Bart Starr, the Green Bay Packers quarterback whose sneak dive into the end zone on the frozen tundra of Lambeau Field remains one of the National Football League’s most iconic plays, has died. He was 85 and had been in failing health since 2014, when he suffered two strokes and a heart attack.
Starr was one of the faces of the NFL in the 1960s, the quarterback for coach Vince Lombardi’s dominating Green Bay teams. A quiet University of Alabama graduate, Starr arrived unheralded as the 200th pick of the 1956 NFL draft, but led the team to five NFL championships and wins in the first two Super Bowls.
He went on to coach the Packers, and also appeared as himself in numerous documentaries on the Packers, Lombardi and the NFL. He also appeared in the 1964 film Run To Daylight, the story of a week in the life of the NFL team under Lombardi, and as an actor on a 1968 episode of Gentle Ben, where he met a bear that wasn’t from Chicago.
But it is his moment of glory in the 1967 “Ice Bowl” NFL championship for which he will be remembered.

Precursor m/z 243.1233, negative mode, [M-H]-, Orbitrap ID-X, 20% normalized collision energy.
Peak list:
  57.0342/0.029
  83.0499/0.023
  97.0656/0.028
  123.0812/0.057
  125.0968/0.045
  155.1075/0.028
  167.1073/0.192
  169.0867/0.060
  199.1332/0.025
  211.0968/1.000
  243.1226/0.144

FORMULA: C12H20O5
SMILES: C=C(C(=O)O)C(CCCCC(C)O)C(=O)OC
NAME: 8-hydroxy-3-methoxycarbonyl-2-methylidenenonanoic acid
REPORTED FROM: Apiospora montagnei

In the NFL championship on Dec. 31, 1967, Starr ran into the end zone behind guard Jerry Kramer and center Ken Bowman with 16 seconds left to lift the Packers over the Dallas Cowboys 21-17 in a game where the temperature hit 14 degrees below zero, with a wind chill of minus 49 degrees, The field was icy and likened to “jagged concrete” by one player.
The Packers went on to win the second Super Bowl, defeating the Oakland Raiders 33-14 in Lombardi’s final game as Packers coach.
“While he may always be best known for his success as the Packers quarterback for 16 years, his true legacy will always be the respectful manner in which he treated every person he met, his humble demeanor and his generous spirit,” Starr’s family said in a statement.
The Packers retired his No. 15 jersey in 1973, making him just the third player to receive that honor. Four years later, he was inducted into the Pro Football Hall of Fame in Canton, Ohio. He also did the coin toss for the 1986 Super Bowl.
Starr was a four-time Pro Bowl selection and two-time All-Pro. He won NFL titles in 1961, ’62, ’65, ’67 and ’68. He was the 1966 NFL MVP and was named to the 1960s All-Decade team. He also was named MVP of the first two Super Bowls.
Starr has an NFL award named after him, given annually to a player of outstanding character.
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